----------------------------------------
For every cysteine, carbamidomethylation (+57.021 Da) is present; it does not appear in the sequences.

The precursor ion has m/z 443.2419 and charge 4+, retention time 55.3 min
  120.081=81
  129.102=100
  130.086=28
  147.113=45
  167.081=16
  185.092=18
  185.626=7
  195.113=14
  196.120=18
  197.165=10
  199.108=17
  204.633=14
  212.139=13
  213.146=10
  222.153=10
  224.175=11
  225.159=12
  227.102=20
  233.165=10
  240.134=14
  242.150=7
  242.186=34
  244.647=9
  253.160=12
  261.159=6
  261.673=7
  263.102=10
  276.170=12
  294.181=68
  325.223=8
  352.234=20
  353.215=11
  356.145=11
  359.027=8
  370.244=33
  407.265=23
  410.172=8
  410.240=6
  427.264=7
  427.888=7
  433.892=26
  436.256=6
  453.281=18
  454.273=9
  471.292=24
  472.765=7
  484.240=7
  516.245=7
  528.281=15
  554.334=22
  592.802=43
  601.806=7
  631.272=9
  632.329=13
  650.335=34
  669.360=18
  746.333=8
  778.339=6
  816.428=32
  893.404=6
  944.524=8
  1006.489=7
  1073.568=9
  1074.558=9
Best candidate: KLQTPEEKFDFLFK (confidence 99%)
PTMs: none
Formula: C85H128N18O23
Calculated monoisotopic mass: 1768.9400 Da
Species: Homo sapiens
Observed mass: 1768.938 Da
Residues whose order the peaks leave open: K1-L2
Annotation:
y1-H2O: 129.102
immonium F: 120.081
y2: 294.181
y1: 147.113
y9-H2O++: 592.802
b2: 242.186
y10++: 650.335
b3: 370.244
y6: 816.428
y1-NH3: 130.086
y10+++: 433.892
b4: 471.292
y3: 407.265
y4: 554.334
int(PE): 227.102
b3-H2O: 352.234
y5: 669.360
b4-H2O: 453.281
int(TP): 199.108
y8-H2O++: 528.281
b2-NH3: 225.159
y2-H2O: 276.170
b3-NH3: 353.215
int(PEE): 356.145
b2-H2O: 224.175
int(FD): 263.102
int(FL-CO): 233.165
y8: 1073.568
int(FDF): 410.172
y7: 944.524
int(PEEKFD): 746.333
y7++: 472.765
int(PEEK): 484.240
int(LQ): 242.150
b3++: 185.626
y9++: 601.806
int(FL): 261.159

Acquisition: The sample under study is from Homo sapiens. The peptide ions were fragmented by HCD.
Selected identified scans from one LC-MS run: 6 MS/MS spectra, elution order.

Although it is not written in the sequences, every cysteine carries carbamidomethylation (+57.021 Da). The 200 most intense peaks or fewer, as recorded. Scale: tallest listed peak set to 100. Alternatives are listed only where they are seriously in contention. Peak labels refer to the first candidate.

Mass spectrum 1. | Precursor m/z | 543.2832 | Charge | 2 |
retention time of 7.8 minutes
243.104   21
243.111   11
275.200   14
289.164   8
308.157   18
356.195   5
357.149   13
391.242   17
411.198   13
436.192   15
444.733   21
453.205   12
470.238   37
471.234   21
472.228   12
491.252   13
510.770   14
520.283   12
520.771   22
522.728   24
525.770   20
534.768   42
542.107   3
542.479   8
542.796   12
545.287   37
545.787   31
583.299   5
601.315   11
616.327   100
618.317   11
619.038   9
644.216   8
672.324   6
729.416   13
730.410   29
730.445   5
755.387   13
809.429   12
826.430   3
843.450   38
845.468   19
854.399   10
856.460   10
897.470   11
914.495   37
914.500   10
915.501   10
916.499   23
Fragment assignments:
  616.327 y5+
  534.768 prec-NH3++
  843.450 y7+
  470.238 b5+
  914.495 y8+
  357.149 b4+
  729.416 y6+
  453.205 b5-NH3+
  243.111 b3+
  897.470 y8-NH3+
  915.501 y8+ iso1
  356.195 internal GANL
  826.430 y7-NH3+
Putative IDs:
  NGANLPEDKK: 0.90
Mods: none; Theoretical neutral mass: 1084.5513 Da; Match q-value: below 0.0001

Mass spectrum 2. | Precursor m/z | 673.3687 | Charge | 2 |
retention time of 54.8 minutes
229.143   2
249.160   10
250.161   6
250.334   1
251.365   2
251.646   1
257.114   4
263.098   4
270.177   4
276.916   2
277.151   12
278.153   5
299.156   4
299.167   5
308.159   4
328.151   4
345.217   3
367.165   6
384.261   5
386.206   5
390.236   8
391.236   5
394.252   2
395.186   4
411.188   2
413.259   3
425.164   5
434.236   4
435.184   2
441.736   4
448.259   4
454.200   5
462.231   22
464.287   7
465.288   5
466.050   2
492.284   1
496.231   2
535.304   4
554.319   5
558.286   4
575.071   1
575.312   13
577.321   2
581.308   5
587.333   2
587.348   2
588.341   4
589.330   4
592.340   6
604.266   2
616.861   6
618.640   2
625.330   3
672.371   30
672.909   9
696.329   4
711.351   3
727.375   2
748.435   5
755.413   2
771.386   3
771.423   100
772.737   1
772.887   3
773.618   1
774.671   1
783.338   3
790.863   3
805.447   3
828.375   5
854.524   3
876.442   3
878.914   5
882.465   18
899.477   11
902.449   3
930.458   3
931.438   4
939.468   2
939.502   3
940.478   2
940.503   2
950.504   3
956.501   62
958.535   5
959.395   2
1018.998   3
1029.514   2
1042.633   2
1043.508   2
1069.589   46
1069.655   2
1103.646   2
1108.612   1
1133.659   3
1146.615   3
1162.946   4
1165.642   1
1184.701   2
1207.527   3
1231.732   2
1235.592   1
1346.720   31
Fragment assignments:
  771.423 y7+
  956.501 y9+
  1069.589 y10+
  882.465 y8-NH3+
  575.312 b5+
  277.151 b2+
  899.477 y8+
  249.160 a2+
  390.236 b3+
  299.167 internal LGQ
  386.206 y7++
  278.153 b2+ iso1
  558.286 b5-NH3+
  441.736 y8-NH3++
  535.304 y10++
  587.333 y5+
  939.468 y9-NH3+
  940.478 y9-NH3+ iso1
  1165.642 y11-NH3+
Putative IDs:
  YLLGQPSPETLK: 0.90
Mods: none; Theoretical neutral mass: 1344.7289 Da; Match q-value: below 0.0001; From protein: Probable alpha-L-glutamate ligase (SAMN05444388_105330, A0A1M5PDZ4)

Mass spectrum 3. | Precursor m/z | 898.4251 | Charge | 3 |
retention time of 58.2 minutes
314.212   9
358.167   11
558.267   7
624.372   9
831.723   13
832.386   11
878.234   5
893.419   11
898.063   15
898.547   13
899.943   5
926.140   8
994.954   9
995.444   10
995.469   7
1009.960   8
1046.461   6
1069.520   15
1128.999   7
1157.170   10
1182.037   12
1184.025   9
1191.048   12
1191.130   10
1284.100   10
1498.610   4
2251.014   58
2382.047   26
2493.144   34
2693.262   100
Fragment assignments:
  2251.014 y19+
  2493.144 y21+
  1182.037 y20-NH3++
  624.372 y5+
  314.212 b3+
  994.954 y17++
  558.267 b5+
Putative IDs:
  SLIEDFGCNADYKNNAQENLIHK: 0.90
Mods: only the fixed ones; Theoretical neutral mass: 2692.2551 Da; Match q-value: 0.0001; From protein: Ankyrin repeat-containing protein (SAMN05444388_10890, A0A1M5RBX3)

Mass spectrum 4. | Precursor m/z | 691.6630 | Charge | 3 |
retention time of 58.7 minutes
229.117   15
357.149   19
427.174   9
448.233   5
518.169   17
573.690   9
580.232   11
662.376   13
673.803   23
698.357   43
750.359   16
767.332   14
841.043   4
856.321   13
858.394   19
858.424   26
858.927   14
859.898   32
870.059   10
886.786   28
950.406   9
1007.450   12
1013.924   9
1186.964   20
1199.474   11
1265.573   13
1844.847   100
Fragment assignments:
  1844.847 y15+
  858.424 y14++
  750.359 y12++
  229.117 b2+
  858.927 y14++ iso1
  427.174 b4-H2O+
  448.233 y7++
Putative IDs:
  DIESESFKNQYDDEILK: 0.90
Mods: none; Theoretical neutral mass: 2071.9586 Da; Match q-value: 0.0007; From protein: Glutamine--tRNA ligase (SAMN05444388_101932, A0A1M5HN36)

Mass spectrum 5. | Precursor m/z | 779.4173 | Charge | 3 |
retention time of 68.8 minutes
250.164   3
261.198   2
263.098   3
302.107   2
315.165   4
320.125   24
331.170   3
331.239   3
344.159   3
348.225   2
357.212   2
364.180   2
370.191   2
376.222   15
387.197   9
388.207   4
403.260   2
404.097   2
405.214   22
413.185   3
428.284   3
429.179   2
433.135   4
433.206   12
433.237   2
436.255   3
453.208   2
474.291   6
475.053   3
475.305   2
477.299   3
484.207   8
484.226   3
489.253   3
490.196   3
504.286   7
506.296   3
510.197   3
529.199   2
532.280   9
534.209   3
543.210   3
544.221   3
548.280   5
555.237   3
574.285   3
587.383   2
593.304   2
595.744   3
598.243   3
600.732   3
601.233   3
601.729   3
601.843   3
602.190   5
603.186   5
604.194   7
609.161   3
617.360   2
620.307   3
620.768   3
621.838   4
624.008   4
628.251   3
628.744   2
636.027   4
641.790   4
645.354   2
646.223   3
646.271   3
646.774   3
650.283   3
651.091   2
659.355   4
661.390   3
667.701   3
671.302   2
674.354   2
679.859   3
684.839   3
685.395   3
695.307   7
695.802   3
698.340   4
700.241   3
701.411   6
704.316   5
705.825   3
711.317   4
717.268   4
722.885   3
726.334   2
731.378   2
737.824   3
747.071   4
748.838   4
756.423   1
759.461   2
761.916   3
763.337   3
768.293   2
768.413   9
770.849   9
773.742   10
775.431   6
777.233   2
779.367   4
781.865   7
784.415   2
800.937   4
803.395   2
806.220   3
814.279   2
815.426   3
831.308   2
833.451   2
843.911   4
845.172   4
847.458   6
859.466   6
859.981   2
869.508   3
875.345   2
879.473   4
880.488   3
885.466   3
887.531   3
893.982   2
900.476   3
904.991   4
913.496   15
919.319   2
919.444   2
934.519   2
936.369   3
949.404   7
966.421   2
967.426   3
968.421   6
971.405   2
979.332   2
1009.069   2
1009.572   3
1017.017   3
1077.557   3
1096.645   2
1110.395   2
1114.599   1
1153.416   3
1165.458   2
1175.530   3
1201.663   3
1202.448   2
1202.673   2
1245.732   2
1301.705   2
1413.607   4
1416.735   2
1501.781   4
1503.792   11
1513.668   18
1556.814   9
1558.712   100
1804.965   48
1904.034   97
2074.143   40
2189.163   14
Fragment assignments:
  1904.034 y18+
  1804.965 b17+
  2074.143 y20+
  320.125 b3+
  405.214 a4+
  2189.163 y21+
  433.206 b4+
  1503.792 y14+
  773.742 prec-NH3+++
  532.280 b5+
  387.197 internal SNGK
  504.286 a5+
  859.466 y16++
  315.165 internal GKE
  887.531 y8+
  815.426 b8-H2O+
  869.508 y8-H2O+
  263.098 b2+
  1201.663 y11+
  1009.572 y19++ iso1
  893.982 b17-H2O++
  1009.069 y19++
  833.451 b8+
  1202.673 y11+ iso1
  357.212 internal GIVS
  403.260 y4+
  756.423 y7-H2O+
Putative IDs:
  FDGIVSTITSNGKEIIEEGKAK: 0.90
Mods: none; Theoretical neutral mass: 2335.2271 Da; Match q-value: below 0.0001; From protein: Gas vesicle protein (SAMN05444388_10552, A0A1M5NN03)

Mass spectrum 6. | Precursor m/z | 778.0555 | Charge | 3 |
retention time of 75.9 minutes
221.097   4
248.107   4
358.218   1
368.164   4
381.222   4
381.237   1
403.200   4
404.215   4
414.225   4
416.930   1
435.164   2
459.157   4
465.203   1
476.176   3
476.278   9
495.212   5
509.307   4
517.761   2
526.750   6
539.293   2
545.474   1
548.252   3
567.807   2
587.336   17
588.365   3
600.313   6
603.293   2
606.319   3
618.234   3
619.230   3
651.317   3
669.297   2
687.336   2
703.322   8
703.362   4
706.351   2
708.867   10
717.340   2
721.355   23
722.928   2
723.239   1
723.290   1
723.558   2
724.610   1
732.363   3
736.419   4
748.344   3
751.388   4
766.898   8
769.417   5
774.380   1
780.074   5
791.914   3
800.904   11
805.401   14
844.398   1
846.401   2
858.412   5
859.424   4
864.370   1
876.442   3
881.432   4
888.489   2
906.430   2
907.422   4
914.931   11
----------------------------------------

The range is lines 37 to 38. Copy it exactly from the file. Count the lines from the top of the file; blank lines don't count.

  370.244=33
  407.265=23